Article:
8. Oh yeah, I remember “Letter from Laura” – I have it in Asimov’s Science Fiction Treasury.

  9. @20: any Puppies yelping about DC pissing on their childhoods yet, or was Starman too minor a character?

    @16: the question for this is whether Pixar will have fended off Disney’s trademark diabetes-inducing plotting.

    @14: what a maroon….

    Good news / bad news:
    They’ve discovered another dinosaur stomping ground on Skye
    The ESA Mars rover Rosalind Franklin (Pixeled here some time ago) has slipped to 2022; it’s just late enough (so far) that it will have to wait for the next suitable Earth/Mars alignment.

    @errolwi: I wonder — are they blowing smoke, or do they really think there’s a chance the 14-day quarantine will be suspended in a few months? CoNZealand was going to be a big outlay for most Worldcon attendees anyway, but adding 14 days of room&board (and vacation, for anyone with a job) will probably make a lot of people change plans. I guess the con is saying what it has to now and crossing their fingers for later.

    @Iphinome: Boston is still open (with all events canceled), although the suburban employer of a past Boskone chair has closed to be public. I don’t know how long they’ll hold out, but I picked up a lot of books yesterday — walking to two branches was probably safer than going to the Y even in its current depopulated state.

  10. Lis Carey wrote:”Am hiding. From everyone. Except Concellation 2020 and File 770! Will continue to gather in these spaces.”

    To which I respond with a merry “thanks once again Mike Glyer for providing a virtual pub where I can shelter from the…well, whatever’s out there beyond the virtual pub windows.” This isn’t the first time I’ve found shelter here.

  11. Today was the first food food pantry we’ve staffed at the Stroudwater Baptist Church. Previously the staff and clients interacted in a shared space in the community hall of the Church where they selected what they got for their food.

    Not this time. We wore the proper masks and gloves, and prepared banana boxes of food for them that were handed out on a cart to them through a door that sanitised between each client. Every surface in and out of the community hall was that used for food distribution was full sanitised at the end of the pantry.

    Very few clients complained. A few were pissed at me as I asked them to keep their distance as I signed them in, and said I was more brusque that need be, but really, I wasn’t.

    What it was turned to be was efficient. We served over fifty clients in under ninety minutes and that’d be prolly one hundred and fifty people in total who got food.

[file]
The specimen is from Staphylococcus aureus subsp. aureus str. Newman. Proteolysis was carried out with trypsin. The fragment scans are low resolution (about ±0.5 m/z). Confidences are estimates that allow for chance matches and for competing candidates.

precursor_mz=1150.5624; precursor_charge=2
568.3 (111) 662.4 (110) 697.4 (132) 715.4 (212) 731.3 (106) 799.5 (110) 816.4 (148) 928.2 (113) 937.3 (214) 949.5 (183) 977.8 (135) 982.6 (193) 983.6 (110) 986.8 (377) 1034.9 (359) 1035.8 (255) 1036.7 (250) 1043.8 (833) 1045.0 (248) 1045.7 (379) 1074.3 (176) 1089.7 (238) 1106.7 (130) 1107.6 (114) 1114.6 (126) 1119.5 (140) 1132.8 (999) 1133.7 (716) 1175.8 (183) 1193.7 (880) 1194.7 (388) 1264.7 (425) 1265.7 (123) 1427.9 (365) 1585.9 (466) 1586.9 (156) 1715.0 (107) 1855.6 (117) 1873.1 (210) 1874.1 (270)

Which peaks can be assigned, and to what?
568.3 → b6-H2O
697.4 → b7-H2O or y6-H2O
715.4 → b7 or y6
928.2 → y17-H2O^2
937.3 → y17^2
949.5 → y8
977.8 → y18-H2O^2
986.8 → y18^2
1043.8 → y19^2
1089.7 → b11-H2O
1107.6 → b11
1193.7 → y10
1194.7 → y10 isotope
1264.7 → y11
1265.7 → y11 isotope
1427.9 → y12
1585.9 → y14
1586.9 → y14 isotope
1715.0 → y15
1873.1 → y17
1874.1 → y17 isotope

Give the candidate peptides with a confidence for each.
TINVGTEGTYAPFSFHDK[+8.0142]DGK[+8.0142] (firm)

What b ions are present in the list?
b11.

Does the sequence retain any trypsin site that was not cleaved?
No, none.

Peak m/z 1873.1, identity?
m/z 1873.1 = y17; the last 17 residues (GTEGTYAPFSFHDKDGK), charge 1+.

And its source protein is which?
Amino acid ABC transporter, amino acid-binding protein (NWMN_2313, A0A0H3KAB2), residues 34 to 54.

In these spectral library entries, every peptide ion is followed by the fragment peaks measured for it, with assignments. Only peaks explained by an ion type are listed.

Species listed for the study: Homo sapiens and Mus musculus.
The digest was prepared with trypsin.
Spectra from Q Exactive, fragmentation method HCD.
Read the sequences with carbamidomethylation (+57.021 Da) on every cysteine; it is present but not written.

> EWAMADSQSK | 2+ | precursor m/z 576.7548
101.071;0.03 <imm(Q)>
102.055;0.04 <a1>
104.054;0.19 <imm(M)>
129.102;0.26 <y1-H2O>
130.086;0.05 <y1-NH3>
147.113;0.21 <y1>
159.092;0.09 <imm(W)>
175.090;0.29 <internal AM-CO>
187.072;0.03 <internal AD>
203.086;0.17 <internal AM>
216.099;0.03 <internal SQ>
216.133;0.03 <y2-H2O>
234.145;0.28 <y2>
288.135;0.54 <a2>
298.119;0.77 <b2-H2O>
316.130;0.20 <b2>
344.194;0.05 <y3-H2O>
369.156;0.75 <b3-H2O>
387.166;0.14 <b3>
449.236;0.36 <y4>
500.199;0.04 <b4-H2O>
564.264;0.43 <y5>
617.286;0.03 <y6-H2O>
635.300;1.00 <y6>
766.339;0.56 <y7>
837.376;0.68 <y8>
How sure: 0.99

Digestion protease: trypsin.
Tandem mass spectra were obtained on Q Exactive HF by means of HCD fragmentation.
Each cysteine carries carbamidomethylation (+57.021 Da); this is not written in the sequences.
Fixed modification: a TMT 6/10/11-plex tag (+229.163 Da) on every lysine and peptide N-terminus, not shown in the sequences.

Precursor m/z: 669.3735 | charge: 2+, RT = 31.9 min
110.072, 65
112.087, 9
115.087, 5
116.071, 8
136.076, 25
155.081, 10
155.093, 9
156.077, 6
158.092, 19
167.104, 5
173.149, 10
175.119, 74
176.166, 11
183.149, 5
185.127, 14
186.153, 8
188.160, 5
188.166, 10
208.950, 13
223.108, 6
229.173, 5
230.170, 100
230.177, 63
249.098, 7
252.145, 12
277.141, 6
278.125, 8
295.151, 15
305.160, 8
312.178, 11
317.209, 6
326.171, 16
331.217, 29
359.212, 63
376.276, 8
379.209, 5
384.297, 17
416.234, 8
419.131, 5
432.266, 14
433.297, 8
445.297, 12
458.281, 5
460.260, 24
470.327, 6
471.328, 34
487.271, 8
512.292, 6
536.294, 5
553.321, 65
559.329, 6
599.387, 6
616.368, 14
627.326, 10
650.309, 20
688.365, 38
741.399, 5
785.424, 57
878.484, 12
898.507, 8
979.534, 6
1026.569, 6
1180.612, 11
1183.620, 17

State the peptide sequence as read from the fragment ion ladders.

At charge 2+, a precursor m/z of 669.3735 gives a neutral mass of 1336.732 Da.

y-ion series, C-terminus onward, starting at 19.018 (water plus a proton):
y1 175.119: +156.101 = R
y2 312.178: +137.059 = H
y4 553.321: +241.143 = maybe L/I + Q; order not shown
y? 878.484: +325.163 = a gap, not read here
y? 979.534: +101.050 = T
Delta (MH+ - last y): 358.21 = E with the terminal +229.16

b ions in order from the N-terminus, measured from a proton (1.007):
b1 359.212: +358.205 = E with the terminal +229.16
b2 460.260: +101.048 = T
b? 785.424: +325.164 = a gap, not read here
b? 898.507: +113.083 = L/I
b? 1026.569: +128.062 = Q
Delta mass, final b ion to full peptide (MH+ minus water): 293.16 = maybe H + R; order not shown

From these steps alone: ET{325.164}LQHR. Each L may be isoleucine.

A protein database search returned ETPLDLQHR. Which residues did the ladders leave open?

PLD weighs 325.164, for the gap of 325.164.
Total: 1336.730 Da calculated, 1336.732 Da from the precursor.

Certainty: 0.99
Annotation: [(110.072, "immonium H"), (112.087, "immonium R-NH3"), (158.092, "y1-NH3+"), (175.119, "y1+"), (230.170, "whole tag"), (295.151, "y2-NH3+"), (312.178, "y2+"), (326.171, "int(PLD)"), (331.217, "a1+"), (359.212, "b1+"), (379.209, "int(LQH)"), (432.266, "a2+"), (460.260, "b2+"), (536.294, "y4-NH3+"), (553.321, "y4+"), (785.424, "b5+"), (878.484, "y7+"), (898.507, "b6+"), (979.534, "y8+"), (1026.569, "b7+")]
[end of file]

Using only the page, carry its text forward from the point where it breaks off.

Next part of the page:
I had forgotten how uncomfortable masks and gloves are. But they gave you safe. And that’s what counts.

  12. I’m already impatient from the Hugo nomination period ending less than 2 days ago and want to know who the finalists are! 😉

    (14) ARE YOU SMURFING ME? Even a week ago, this seems like a very foolish thing to proceed with. Granted, I don’t know how many cases are in that area, but I’d be shocked if it didn’t draw people from outside the area, so, hmm.

  13. Just got back from some last-minute panic librarying! (Our libraries are going to be closed indefinitely.) Not even entirely sure what all I got. Got briefly interviewed by a local reporter covering the library’s last day. She seemed impressed by the size of my stack until she asked me how many books I normally read a month–then she looked at the stack again and said, “oh, so that’s about right.” 🙂

  14. @ Chip

    I guess the [World]con is saying what it has to now and crossing their fingers for later.

    The realities of insurance and contracts probably limits their options in practice. If they say anything seen to contribute to a future cancellation, the consequences are likely dire for the con as an organisation.

  15. errowli says The realities of insurance and contracts probably limits their options in practice. If they say anything seen to contribute to a future cancellation, the consequences are likely dire for the con as an organisation.

    If New Zealand still has the two week self-quarantine requirement in place come WorldCon time, it’s extremely doubtful it’ll happen as very few people can afford to build an additional fortnight into their schedule. Not to mention that airlines likely will still be restricting their schedules as well if that’s in place as their business will be way down. That should constitute a legal out for the organisation from contracts with the hotels and other vendors.

  16. The Boston Public Library emailed me today to inform me that an audiobook I have no memory of requesting was now available for download. Forty hours of listening! (Non-genre, and indeed, non-fiction.)

  17. Kendall says NZ’s government (a) will Say Something in 2 days and (b) will re-evaluate their “anyone arriving must self-quarantine” in a couple of weeks, according to ConZealand’s site.

    I call bullshit on their statement that face masks are not recommended. We used them today at the food pantry and anyone working with any sort of vulnerable population should be using them.